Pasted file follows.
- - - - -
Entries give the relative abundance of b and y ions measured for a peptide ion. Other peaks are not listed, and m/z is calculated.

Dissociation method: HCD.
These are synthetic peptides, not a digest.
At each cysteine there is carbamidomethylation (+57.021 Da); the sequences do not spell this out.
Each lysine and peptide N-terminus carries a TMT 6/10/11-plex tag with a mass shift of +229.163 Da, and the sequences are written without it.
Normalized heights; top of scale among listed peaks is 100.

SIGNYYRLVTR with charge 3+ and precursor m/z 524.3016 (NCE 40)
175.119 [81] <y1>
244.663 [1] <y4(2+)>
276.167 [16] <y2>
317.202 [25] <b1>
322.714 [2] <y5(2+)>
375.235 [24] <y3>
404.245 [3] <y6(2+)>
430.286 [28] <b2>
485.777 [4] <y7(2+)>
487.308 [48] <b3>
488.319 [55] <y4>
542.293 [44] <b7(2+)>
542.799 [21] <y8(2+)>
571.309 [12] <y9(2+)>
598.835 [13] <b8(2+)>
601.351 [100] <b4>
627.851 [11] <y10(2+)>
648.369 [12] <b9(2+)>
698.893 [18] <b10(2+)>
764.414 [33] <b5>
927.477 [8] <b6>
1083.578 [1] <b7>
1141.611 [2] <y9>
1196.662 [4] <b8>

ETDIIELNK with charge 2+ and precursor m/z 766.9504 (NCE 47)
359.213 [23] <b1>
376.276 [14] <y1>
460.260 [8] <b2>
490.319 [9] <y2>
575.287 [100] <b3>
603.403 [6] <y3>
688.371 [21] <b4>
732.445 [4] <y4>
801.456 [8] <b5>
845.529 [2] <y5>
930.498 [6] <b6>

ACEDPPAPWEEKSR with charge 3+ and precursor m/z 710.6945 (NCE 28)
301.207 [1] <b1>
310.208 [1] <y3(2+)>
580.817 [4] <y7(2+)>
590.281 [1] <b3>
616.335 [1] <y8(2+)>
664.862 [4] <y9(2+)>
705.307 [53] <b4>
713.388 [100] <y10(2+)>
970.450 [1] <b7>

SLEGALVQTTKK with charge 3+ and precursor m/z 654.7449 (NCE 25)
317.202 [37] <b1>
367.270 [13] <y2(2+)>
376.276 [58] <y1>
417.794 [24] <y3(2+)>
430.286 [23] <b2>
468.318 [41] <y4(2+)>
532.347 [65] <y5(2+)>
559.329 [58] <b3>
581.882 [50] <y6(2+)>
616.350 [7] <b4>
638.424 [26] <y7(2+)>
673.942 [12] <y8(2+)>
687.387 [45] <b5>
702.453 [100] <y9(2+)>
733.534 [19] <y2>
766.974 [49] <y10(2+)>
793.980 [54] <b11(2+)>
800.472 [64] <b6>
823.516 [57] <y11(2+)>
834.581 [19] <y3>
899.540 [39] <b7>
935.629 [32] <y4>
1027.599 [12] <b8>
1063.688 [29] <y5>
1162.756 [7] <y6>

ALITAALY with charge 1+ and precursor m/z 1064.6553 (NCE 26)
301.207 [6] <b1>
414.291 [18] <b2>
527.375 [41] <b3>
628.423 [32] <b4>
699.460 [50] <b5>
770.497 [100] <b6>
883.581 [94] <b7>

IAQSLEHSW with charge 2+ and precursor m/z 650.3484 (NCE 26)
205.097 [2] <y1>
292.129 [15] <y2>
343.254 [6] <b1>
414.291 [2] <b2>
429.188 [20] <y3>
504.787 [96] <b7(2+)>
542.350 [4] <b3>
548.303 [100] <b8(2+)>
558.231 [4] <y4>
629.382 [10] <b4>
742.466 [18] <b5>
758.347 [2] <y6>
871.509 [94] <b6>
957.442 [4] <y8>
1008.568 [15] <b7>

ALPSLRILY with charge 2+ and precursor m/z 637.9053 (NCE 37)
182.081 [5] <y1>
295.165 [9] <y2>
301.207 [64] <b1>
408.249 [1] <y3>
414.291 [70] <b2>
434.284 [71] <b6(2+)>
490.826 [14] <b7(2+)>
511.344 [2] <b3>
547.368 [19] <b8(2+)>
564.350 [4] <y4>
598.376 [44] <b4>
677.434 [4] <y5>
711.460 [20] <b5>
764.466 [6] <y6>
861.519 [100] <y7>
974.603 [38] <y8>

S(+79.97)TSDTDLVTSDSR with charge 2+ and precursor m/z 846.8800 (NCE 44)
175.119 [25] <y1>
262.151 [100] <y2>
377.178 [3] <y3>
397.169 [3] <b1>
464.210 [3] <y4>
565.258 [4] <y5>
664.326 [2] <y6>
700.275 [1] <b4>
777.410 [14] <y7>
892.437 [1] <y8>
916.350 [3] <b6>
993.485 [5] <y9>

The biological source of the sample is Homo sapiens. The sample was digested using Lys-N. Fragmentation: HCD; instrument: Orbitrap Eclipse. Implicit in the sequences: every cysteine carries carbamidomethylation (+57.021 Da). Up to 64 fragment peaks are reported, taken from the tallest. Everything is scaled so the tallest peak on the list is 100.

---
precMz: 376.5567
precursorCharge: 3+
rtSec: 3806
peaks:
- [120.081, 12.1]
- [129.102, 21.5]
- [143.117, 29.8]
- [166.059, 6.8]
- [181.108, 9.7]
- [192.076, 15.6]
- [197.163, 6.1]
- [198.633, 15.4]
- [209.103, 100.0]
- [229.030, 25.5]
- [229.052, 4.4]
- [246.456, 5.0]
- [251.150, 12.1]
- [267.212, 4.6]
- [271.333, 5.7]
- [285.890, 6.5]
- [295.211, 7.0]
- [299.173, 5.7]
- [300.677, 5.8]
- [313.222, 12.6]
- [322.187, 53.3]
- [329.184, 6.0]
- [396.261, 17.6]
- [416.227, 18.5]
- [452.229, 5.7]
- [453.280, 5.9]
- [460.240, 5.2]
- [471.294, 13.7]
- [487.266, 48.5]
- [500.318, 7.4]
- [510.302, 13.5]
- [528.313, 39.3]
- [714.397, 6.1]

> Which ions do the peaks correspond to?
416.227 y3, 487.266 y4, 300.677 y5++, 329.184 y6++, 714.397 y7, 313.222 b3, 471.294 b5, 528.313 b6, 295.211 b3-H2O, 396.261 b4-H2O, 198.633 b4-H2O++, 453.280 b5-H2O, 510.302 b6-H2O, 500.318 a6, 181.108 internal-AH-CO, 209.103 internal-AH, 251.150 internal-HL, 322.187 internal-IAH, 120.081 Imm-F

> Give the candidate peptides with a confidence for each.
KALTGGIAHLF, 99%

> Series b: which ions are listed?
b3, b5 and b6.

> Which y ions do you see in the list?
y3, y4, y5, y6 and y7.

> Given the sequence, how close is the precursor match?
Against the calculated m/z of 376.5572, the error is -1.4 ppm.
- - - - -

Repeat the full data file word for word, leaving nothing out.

Entries give the relative abundance of b and y ions measured for a peptide ion. Other peaks are not listed, and m/z is calculated.

Dissociation method: HCD.
These are synthetic peptides, not a digest.
At each cysteine there is carbamidomethylation (+57.021 Da); the sequences do not spell this out.
Each lysine and peptide N-terminus carries a TMT 6/10/11-plex tag with a mass shift of +229.163 Da, and the sequences are written without it.
Normalized heights; top of scale among listed peaks is 100.

SIGNYYRLVTR with charge 3+ and precursor m/z 524.3016 (NCE 40)
175.119 [81] <y1>
244.663 [1] <y4(2+)>
276.167 [16] <y2>
317.202 [25] <b1>
322.714 [2] <y5(2+)>
375.235 [24] <y3>
404.245 [3] <y6(2+)>
430.286 [28] <b2>
485.777 [4] <y7(2+)>
487.308 [48] <b3>
488.319 [55] <y4>
542.293 [44] <b7(2+)>
542.799 [21] <y8(2+)>
571.309 [12] <y9(2+)>
598.835 [13] <b8(2+)>
601.351 [100] <b4>
627.851 [11] <y10(2+)>
648.369 [12] <b9(2+)>
698.893 [18] <b10(2+)>
764.414 [33] <b5>
927.477 [8] <b6>
1083.578 [1] <b7>
1141.611 [2] <y9>
1196.662 [4] <b8>

ETDIIELNK with charge 2+ and precursor m/z 766.9504 (NCE 47)
359.213 [23] <b1>
376.276 [14] <y1>
460.260 [8] <b2>
490.319 [9] <y2>
575.287 [100] <b3>
603.403 [6] <y3>
688.371 [21] <b4>
732.445 [4] <y4>
801.456 [8] <b5>
845.529 [2] <y5>
930.498 [6] <b6>

ACEDPPAPWEEKSR with charge 3+ and precursor m/z 710.6945 (NCE 28)
301.207 [1] <b1>
310.208 [1] <y3(2+)>
580.817 [4] <y7(2+)>
590.281 [1] <b3>
616.335 [1] <y8(2+)>
664.862 [4] <y9(2+)>
705.307 [53] <b4>
713.388 [100] <y10(2+)>
970.450 [1] <b7>

SLEGALVQTTKK with charge 3+ and precursor m/z 654.7449 (NCE 25)
317.202 [37] <b1>
367.270 [13] <y2(2+)>
376.276 [58] <y1>
417.794 [24] <y3(2+)>
430.286 [23] <b2>
468.318 [41] <y4(2+)>
532.347 [65] <y5(2+)>
559.329 [58] <b3>
581.882 [50] <y6(2+)>
616.350 [7] <b4>
638.424 [26] <y7(2+)>
673.942 [12] <y8(2+)>
687.387 [45] <b5>
702.453 [100] <y9(2+)>
733.534 [19] <y2>
766.974 [49] <y10(2+)>
793.980 [54] <b11(2+)>
800.472 [64] <b6>
823.516 [57] <y11(2+)>
834.581 [19] <y3>
899.540 [39] <b7>
935.629 [32] <y4>
1027.599 [12] <b8>
1063.688 [29] <y5>
1162.756 [7] <y6>

ALITAALY with charge 1+ and precursor m/z 1064.6553 (NCE 26)
301.207 [6] <b1>
414.291 [18] <b2>
527.375 [41] <b3>
628.423 [32] <b4>
699.460 [50] <b5>
770.497 [100] <b6>
883.581 [94] <b7>

IAQSLEHSW with charge 2+ and precursor m/z 650.3484 (NCE 26)
205.097 [2] <y1>
292.129 [15] <y2>
343.254 [6] <b1>
414.291 [2] <b2>
429.188 [20] <y3>
504.787 [96] <b7(2+)>
542.350 [4] <b3>
548.303 [100] <b8(2+)>
558.231 [4] <y4>
629.382 [10] <b4>
742.466 [18] <b5>
758.347 [2] <y6>
871.509 [94] <b6>
957.442 [4] <y8>
1008.568 [15] <b7>

ALPSLRILY with charge 2+ and precursor m/z 637.9053 (NCE 37)
182.081 [5] <y1>
295.165 [9] <y2>
301.207 [64] <b1>
408.249 [1] <y3>
414.291 [70] <b2>
434.284 [71] <b6(2+)>
490.826 [14] <b7(2+)>
511.344 [2] <b3>
547.368 [19] <b8(2+)>
564.350 [4] <y4>
598.376 [44] <b4>
677.434 [4] <y5>
711.460 [20] <b5>
764.466 [6] <y6>
861.519 [100] <y7>
974.603 [38] <y8>

S(+79.97)TSDTDLVTSDSR with charge 2+ and precursor m/z 846.8800 (NCE 44)
175.119 [25] <y1>
262.151 [100] <y2>
377.178 [3] <y3>
397.169 [3] <b1>
464.210 [3] <y4>
565.258 [4] <y5>
664.326 [2] <y6>
700.275 [1] <b4>
777.410 [14] <y7>
892.437 [1] <y8>
916.350 [3] <b6>
993.485 [5] <y9>

The biological source of the sample is Homo sapiens. The sample was digested using Lys-N. Fragmentation: HCD; instrument: Orbitrap Eclipse. Implicit in the sequences: every cysteine carries carbamidomethylation (+57.021 Da). Up to 64 fragment peaks are reported, taken from the tallest. Everything is scaled so the tallest peak on the list is 100.

---
precMz: 376.5567
precursorCharge: 3+
rtSec: 3806
peaks:
- [120.081, 12.1]
- [129.102, 21.5]
- [143.117, 29.8]
- [166.059, 6.8]
- [181.108, 9.7]
- [192.076, 15.6]
- [197.163, 6.1]
- [198.633, 15.4]
- [209.103, 100.0]
- [229.030, 25.5]
- [229.052, 4.4]
- [246.456, 5.0]
- [251.150, 12.1]
- [267.212, 4.6]
- [271.333, 5.7]
- [285.890, 6.5]
- [295.211, 7.0]
- [299.173, 5.7]
- [300.677, 5.8]
- [313.222, 12.6]
- [322.187, 53.3]
- [329.184, 6.0]
- [396.261, 17.6]
- [416.227, 18.5]
- [452.229, 5.7]
- [453.280, 5.9]
- [460.240, 5.2]
- [471.294, 13.7]
- [487.266, 48.5]
- [500.318, 7.4]
- [510.302, 13.5]
- [528.313, 39.3]
- [714.397, 6.1]

> Which ions do the peaks correspond to?
416.227 y3, 487.266 y4, 300.677 y5++, 329.184 y6++, 714.397 y7, 313.222 b3, 471.294 b5, 528.313 b6, 295.211 b3-H2O, 396.261 b4-H2O, 198.633 b4-H2O++, 453.280 b5-H2O, 510.302 b6-H2O, 500.318 a6, 181.108 internal-AH-CO, 209.103 internal-AH, 251.150 internal-HL, 322.187 internal-IAH, 120.081 Imm-F

> Give the candidate peptides with a confidence for each.
KALTGGIAHLF, 99%

> Series b: which ions are listed?
b3, b5 and b6.

> Which y ions do you see in the list?
y3, y4, y5, y6 and y7.

> Given the sequence, how close is the precursor match?
Against the calculated m/z of 376.5572, the error is -1.4 ppm.